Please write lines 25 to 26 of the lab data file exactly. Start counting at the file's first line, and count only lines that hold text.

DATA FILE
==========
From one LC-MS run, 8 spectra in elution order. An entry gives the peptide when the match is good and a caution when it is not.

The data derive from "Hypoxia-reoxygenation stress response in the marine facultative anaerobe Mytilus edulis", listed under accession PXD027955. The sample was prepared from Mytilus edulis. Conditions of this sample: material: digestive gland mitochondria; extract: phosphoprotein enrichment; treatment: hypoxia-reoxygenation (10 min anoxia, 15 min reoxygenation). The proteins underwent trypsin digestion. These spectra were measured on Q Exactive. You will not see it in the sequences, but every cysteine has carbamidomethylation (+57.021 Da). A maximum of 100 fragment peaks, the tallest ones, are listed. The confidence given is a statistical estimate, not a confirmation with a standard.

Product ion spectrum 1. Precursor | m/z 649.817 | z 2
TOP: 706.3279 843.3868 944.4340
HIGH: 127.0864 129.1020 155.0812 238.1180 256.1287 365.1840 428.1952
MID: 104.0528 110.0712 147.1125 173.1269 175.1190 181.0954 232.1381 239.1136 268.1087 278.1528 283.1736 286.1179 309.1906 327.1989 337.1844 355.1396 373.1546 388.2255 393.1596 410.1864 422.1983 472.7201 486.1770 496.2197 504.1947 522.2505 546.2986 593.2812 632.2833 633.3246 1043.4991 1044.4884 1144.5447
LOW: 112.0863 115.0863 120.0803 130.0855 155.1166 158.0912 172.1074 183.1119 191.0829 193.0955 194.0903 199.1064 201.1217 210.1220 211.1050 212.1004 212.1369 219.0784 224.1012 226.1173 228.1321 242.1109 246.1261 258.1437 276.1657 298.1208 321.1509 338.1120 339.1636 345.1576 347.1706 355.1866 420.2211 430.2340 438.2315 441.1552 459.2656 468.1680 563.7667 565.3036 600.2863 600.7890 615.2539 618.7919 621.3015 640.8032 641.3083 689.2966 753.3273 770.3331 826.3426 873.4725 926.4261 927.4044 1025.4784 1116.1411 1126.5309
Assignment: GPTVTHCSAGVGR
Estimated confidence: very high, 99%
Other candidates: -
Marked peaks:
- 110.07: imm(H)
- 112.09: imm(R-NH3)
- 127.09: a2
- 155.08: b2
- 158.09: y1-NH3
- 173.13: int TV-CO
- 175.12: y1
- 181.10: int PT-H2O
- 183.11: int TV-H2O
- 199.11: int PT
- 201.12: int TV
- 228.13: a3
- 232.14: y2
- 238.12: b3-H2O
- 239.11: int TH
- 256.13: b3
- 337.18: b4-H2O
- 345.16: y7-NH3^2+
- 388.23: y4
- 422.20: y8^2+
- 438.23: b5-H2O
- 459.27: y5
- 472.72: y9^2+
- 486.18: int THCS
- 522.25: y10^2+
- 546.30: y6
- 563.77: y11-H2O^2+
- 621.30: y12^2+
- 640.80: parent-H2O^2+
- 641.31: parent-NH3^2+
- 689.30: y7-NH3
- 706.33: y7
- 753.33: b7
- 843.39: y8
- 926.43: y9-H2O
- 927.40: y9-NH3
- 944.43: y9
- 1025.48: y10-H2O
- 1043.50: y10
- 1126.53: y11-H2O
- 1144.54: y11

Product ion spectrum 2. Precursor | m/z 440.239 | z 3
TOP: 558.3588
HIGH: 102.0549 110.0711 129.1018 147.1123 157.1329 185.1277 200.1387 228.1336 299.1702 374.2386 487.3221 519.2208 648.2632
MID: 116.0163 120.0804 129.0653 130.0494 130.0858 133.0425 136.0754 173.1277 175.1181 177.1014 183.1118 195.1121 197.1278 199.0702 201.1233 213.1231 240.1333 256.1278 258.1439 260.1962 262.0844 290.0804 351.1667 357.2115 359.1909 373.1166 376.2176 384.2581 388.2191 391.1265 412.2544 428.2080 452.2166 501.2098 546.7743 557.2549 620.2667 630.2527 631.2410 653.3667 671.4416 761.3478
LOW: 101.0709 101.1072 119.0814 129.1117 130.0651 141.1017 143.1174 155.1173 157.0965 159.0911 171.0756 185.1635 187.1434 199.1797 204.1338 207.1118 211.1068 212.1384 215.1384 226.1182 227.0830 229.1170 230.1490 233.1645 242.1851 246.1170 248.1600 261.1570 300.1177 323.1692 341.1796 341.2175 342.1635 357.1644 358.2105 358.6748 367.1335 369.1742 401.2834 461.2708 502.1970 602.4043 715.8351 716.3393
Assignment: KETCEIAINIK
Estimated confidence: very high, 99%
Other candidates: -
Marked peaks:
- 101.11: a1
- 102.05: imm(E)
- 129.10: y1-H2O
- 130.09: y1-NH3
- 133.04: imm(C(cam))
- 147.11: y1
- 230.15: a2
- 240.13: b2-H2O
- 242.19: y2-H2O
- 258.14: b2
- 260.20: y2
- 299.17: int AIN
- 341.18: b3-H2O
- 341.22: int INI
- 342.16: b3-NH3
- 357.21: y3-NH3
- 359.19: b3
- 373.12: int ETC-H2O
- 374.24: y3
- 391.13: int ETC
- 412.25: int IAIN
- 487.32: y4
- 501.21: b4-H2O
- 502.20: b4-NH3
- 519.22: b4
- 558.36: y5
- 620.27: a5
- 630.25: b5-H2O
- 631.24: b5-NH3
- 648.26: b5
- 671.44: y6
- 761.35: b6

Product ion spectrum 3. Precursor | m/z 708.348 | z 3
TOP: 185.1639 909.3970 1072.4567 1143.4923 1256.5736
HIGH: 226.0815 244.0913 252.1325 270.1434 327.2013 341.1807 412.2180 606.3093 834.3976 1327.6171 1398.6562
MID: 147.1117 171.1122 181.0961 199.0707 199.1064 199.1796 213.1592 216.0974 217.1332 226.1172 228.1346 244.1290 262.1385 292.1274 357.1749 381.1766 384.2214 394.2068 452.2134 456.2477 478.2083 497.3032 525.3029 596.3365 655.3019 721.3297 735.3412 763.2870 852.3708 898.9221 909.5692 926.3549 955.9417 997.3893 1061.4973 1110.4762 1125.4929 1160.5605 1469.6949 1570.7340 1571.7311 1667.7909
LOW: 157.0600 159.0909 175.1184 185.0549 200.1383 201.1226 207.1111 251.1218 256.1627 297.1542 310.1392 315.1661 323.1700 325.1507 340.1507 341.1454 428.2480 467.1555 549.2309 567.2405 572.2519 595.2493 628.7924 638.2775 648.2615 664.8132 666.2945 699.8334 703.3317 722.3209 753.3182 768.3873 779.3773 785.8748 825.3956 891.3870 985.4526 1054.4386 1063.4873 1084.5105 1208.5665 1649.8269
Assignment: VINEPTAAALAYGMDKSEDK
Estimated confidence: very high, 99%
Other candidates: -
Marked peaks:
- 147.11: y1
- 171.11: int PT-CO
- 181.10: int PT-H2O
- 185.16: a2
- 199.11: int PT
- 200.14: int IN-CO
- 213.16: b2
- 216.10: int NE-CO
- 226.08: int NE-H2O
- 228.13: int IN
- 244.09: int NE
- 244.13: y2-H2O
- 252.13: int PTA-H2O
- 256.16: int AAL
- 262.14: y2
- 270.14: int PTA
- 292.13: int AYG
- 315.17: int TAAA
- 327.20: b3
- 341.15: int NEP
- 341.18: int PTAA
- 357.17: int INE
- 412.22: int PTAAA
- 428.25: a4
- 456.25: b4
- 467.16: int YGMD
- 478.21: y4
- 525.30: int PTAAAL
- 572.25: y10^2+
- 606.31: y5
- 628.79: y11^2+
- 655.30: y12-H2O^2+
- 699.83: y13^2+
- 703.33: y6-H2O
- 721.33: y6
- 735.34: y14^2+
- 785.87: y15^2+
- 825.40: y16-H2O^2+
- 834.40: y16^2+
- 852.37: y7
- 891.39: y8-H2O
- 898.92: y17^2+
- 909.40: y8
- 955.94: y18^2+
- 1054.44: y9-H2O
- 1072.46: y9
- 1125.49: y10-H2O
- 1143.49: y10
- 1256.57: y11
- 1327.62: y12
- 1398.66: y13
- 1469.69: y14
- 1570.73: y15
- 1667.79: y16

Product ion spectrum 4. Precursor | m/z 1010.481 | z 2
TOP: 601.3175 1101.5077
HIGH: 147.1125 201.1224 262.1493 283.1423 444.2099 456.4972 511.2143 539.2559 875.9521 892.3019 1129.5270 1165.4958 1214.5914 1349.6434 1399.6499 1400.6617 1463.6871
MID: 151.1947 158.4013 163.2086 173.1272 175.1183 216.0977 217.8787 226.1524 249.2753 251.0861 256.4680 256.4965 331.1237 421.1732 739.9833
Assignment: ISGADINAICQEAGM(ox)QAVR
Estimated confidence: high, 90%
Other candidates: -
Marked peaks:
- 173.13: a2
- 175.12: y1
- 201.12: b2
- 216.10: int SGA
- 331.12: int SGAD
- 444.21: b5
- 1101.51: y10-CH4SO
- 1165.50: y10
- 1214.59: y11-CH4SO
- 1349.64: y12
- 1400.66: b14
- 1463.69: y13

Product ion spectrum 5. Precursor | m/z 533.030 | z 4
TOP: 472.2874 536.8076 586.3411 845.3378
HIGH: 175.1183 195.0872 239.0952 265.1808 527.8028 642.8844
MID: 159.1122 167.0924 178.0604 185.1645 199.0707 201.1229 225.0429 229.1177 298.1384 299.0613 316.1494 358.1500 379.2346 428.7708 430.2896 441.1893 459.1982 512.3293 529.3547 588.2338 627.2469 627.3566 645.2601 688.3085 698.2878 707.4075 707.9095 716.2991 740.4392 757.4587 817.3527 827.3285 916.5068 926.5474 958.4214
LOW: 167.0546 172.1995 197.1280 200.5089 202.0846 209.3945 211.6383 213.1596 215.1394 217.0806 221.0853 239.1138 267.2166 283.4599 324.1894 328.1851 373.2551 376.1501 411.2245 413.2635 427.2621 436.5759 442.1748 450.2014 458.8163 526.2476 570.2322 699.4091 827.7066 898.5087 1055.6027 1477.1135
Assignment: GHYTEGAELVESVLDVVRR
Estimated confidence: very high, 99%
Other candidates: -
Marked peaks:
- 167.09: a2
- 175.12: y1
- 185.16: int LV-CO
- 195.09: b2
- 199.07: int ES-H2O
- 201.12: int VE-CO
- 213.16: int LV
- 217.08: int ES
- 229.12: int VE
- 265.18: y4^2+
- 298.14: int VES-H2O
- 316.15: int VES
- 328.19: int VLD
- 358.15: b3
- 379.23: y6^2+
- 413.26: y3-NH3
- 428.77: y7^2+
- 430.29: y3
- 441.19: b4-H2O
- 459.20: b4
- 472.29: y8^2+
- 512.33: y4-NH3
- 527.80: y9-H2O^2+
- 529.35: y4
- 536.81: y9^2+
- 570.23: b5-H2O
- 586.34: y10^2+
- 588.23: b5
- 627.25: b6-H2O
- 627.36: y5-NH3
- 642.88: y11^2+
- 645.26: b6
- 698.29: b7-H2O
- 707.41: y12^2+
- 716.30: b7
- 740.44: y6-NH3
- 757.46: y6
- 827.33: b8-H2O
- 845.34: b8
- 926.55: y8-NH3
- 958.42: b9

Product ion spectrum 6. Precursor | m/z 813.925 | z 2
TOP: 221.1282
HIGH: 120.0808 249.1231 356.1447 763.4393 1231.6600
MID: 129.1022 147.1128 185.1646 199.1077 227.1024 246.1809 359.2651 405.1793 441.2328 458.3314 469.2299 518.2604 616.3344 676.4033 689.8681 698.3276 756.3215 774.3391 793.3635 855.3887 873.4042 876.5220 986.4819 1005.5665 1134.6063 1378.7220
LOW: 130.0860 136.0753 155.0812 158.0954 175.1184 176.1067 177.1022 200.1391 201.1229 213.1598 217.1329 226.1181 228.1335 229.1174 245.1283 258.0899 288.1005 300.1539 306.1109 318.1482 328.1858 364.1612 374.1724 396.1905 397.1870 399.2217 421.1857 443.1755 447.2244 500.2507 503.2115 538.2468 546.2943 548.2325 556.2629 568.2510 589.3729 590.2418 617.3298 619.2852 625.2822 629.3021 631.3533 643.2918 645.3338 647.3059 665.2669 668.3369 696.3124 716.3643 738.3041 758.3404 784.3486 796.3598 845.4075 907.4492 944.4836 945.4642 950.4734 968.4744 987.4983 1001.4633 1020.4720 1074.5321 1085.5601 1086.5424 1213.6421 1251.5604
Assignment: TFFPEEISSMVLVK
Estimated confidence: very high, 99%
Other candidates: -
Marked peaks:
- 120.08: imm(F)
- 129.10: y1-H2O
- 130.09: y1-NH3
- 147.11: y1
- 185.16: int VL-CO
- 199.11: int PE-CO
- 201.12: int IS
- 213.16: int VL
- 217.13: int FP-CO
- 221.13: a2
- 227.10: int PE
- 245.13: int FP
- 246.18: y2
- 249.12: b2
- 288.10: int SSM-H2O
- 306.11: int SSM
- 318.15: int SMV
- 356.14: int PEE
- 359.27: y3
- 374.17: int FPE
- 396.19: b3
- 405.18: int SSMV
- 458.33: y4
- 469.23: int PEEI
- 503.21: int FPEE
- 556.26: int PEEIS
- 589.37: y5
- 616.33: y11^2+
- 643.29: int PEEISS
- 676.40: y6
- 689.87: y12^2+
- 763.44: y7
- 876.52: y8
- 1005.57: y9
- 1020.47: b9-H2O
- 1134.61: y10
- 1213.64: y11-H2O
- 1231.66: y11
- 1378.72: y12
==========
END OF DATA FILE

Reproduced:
- 238.12: b3-H2O
- 239.11: int TH